Thursday, June 15, 2006

CIRM News Coverage: Inertia, Limits and Business-as-Usual

The routine occurred yesterday, and California newspapers were on it like a dog on a bone.

California newspapers consumed many inches of valuable news space for two pedestrian legal events while at the same time largely ignoring more far-reaching and significant news concerning the California stem cell agency.

The routine matter involves litigation against the agency, and the coverage illustrates nicely how the media works or doesn't work.

Here are the specifics. The losers in the lawsuit against CIRM filed their expected appeal. The state then filed its expected move to expedite proceedings. Nothing changed. There were no surprises. It would have been real news if neither event occurred.

So why was the predictable legal action covered while California newspapers have largely ignored more important developments at the agency, including its unprecedented $1 million gala fundraising effort and what also appears to the unprecedented case of a top state agency executive using his own nonprofit advocacy group to lobby the legislature? This is not an idle musing on our part. Others are wondering, including some members of the CIRM's Oversight Committee.

The answers range from inertia to business-as-usual to the internal structure of newsrooms.

The first difficulty newspapers face in covering the stem cell agency is where it fits. Newsrooms are generally organized along lines that have changed little for decades. Coverage responsibilities are broken into turf areas. Generally politics and state government are covered by the Capitol bureaus. Business by the business news departments. Science by a reporter working on the city or state/national desk. When a business reporter branches out into a story involving a state agency, woe to him or her unless all the appropriate editors have been consulted in advance. Otherwise turf hackles will rise.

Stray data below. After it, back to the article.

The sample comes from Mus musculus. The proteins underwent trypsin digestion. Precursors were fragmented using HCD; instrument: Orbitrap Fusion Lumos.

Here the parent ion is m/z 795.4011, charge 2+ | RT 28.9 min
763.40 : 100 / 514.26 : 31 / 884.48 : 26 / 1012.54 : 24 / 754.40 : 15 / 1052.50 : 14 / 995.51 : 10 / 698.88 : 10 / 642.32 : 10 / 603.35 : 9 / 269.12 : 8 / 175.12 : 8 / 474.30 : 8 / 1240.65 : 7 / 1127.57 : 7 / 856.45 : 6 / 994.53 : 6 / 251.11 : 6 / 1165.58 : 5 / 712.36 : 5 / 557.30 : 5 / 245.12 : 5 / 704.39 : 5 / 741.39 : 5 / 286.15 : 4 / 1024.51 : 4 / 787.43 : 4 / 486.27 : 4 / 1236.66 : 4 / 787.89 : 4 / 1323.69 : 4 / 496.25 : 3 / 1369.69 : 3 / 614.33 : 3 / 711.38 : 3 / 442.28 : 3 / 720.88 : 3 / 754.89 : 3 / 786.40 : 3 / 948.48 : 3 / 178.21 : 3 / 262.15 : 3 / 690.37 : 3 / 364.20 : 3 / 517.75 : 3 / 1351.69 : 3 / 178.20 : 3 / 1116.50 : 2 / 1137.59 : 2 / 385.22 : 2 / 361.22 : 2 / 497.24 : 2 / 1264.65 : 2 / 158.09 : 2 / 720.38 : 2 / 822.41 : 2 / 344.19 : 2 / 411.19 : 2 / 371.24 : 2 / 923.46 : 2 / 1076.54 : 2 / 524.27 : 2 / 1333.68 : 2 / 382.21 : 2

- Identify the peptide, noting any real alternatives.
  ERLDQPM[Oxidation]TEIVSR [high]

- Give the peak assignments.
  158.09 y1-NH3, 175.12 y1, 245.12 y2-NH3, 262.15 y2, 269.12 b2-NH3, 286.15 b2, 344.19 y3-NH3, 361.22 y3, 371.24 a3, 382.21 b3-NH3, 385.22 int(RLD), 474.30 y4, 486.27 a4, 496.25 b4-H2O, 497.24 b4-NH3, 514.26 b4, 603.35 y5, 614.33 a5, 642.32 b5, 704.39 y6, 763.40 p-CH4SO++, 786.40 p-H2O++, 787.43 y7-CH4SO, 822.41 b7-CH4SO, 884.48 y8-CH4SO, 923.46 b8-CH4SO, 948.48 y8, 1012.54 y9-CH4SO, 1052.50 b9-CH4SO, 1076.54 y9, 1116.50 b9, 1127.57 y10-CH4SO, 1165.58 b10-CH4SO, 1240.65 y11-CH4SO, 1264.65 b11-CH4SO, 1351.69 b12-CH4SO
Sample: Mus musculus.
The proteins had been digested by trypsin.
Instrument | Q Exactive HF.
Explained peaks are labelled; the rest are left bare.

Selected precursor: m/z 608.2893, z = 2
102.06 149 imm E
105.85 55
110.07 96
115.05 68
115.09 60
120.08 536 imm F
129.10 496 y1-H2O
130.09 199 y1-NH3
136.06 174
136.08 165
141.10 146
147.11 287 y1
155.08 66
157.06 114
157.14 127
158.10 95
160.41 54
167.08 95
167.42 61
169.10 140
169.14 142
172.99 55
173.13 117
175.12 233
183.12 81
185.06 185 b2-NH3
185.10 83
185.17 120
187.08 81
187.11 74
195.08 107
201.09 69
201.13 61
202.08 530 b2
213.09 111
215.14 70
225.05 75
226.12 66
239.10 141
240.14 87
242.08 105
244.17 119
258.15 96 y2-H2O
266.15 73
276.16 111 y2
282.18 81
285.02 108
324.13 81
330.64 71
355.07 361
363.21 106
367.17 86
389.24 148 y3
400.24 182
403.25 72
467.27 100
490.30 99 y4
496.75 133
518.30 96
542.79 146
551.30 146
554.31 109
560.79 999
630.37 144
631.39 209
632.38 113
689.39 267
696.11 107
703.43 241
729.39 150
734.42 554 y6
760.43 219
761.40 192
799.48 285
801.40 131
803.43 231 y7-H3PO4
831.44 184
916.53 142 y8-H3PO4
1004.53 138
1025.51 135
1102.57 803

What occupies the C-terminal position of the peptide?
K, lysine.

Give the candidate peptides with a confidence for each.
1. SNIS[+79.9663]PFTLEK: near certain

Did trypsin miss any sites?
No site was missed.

CIRM is a cross-over story. It has powerful elements involving politics, government, business, science, health, not to mention religion and ethics(that is a often city-side story). It does not fit neatly into the traditional news definitions. Resolving the differences and deciding on a consistent approach to coverage requires thought and work from editors who are hard-pressed by their daily deadline chores. So decisions are put off. It is simply easier to muddle along in the same old way, which, we should add, is one of the reasons why newspapers have lost significant readership over the last few decades.

CIRM is novel, which should make it a "good" story. However, novelty can again pose barriers. It is simple to cover an election, relatively speaking. It is has been done hundreds of thousands of times. Most of the questions about the nature of the coverage have been asked and answered, perhaps not as well as some would like, but to the satisfaction of many in the news industry. But then comes a state government story (or is it a state government story?) about bigtime fundraising by a state agency. Is it really a historical first? Is it illegal? Is it wrong? Who says so? (After all, reporters cannot make assertions on their own; they must quote an authority.) Editors want black and white answers. There is a low tolerance for ambiguity in the news business. Meantime, the editor tells the reporter, you are already late on that weekend piece I asked you to do. Let's talk later about this other story, if it is a really a story.